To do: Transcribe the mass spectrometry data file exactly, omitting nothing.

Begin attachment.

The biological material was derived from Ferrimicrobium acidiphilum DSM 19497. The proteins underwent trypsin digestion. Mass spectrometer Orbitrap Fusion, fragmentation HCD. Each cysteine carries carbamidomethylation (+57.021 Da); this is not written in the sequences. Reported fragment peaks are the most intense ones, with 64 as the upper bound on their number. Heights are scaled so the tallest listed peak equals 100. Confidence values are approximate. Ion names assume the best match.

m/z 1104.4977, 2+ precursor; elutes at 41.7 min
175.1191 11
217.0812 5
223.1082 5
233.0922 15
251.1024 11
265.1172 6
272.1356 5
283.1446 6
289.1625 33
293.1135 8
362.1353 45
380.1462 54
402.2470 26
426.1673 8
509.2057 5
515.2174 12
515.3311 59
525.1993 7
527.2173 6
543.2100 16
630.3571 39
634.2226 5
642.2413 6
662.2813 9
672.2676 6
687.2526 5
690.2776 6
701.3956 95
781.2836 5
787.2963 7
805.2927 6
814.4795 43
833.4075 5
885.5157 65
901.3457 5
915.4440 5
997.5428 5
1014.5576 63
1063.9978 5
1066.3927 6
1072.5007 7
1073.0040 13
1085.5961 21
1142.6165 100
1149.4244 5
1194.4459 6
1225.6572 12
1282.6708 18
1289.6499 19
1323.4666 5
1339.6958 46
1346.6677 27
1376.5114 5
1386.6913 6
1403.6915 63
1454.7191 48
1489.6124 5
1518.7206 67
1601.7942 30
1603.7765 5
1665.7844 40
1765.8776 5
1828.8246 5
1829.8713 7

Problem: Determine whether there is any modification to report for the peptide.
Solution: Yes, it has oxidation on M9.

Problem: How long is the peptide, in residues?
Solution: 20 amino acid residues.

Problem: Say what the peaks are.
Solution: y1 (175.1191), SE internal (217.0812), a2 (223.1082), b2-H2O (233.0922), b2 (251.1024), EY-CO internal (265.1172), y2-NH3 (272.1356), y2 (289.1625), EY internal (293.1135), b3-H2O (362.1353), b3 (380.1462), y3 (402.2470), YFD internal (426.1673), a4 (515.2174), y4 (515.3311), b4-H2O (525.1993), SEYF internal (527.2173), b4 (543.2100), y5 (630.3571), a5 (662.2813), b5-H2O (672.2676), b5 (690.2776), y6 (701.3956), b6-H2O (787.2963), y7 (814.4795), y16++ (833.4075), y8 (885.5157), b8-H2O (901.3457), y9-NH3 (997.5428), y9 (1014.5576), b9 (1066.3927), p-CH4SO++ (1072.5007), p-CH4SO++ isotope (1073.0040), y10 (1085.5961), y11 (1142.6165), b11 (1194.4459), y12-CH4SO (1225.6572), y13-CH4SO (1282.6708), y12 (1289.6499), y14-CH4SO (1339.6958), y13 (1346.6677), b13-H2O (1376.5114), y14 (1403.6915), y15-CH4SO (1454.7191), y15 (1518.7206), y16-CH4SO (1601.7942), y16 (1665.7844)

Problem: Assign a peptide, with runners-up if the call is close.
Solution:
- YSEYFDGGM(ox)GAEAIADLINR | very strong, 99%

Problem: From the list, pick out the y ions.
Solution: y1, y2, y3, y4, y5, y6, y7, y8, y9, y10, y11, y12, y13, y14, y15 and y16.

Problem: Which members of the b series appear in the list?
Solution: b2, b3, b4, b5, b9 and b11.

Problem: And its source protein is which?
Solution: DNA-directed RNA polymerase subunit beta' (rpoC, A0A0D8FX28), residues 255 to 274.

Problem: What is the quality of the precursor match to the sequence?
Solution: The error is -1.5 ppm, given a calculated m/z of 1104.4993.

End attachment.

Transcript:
The biological material was derived from Ferrimicrobium acidiphilum DSM 19497. The proteins underwent trypsin digestion. Mass spectrometer Orbitrap Fusion, fragmentation HCD. Each cysteine carries carbamidomethylation (+57.021 Da); this is not written in the sequences. Reported fragment peaks are the most intense ones, with 64 as the upper bound on their number. Heights are scaled so the tallest listed peak equals 100. Confidence values are approximate. Ion names assume the best match.

m/z 1104.4977, 2+ precursor; elutes at 41.7 min
175.1191 11
217.0812 5
223.1082 5
233.0922 15
251.1024 11
265.1172 6
272.1356 5
283.1446 6
289.1625 33
293.1135 8
362.1353 45
380.1462 54
402.2470 26
426.1673 8
509.2057 5
515.2174 12
515.3311 59
525.1993 7
527.2173 6
543.2100 16
630.3571 39
634.2226 5
642.2413 6
662.2813 9
672.2676 6
687.2526 5
690.2776 6
701.3956 95
781.2836 5
787.2963 7
805.2927 6
814.4795 43
833.4075 5
885.5157 65
901.3457 5
915.4440 5
997.5428 5
1014.5576 63
1063.9978 5
1066.3927 6
1072.5007 7
1073.0040 13
1085.5961 21
1142.6165 100
1149.4244 5
1194.4459 6
1225.6572 12
1282.6708 18
1289.6499 19
1323.4666 5
1339.6958 46
1346.6677 27
1376.5114 5
1386.6913 6
1403.6915 63
1454.7191 48
1489.6124 5
1518.7206 67
1601.7942 30
1603.7765 5
1665.7844 40
1765.8776 5
1828.8246 5
1829.8713 7

Problem: Determine whether there is any modification to report for the peptide.
Solution: Yes, it has oxidation on M9.

Problem: How long is the peptide, in residues?
Solution: 20 amino acid residues.

Problem: Say what the peaks are.
Solution: y1 (175.1191), SE internal (217.0812), a2 (223.1082), b2-H2O (233.0922), b2 (251.1024), EY-CO internal (265.1172), y2-NH3 (272.1356), y2 (289.1625), EY internal (293.1135), b3-H2O (362.1353), b3 (380.1462), y3 (402.2470), YFD internal (426.1673), a4 (515.2174), y4 (515.3311), b4-H2O (525.1993), SEYF internal (527.2173), b4 (543.2100), y5 (630.3571), a5 (662.2813), b5-H2O (672.2676), b5 (690.2776), y6 (701.3956), b6-H2O (787.2963), y7 (814.4795), y16++ (833.4075), y8 (885.5157), b8-H2O (901.3457), y9-NH3 (997.5428), y9 (1014.5576), b9 (1066.3927), p-CH4SO++ (1072.5007), p-CH4SO++ isotope (1073.0040), y10 (1085.5961), y11 (1142.6165), b11 (1194.4459), y12-CH4SO (1225.6572), y13-CH4SO (1282.6708), y12 (1289.6499), y14-CH4SO (1339.6958), y13 (1346.6677), b13-H2O (1376.5114), y14 (1403.6915), y15-CH4SO (1454.7191), y15 (1518.7206), y16-CH4SO (1601.7942), y16 (1665.7844)

Problem: Assign a peptide, with runners-up if the call is close.
Solution:
- YSEYFDGGM(ox)GAEAIADLINR | very strong, 99%

Problem: From the list, pick out the y ions.
Solution: y1, y2, y3, y4, y5, y6, y7, y8, y9, y10, y11, y12, y13, y14, y15 and y16.

Problem: Which members of the b series appear in the list?
Solution: b2, b3, b4, b5, b9 and b11.

Problem: And its source protein is which?
Solution: DNA-directed RNA polymerase subunit beta' (rpoC, A0A0D8FX28), residues 255 to 274.

Problem: What is the quality of the precursor match to the sequence?
Solution: The error is -1.5 ppm, given a calculated m/z of 1104.4993.